The Importance of Diabetes Prevention
Most of the food we eat turns into glucose (or sugar) to give our bodies energy. Diabetes is a condition that occurs in people who cannot properly process glucose. Glucose is normally distributed to our cells by the hormone insulin, which is produced by the pancreas. Diabetes occurs when the pancreas cannot make enough insulin and glucose builds up in the blood. Glucose build-up can lead to serious complications such as heart disease, kidney failure, blindness, and lower-extremity amputations in advanced cases. Diabetes is the seventh leading cause of death in the United States.
There are two types of diabetes. Type 1 is caused by autoimmune, genetic, and environmental factors. These cases account for up to 10% of all diagnosed cases of diabetes. Type 2 diabetes is caused by several risk factors including older age, obesity, family history, glucose intolerance, gestational diabetes, and physical inactivity and accounts for up to 95% of all diagnosed cases.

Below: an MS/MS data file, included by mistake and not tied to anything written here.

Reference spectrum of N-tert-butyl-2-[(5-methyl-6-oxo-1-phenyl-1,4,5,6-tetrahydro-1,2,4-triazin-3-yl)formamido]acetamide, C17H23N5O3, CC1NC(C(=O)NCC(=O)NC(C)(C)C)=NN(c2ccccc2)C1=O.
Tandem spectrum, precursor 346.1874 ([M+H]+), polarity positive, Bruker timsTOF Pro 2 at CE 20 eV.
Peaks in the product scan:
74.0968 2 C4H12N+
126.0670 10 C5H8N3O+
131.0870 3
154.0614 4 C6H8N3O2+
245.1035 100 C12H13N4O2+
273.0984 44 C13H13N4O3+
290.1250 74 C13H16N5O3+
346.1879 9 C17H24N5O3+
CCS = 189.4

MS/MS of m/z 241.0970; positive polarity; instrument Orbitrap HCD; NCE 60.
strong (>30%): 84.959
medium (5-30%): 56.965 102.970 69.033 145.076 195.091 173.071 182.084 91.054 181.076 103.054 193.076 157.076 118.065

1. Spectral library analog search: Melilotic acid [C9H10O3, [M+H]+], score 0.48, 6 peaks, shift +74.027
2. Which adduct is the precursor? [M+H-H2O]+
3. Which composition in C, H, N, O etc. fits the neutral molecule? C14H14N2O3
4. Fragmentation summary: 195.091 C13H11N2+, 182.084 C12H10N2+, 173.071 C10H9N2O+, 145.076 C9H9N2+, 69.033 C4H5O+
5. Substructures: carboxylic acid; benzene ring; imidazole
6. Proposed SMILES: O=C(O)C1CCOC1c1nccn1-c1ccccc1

The Centers for Disease Control’s (CDC) research findings from its National Diabetes Prevention Program showed that participants cut their risk of developing diabetes in half by adopting healthier eating habits, increasing physical activity, and losing 5% to 7% of their body weight. Prevention of diabetes is important. By making modest behavioral and lifestyle changes and sticking to the plan, individuals can significantly improve their health, avoid the onset of diabetes, and the life-threatening complications that can result from this disease.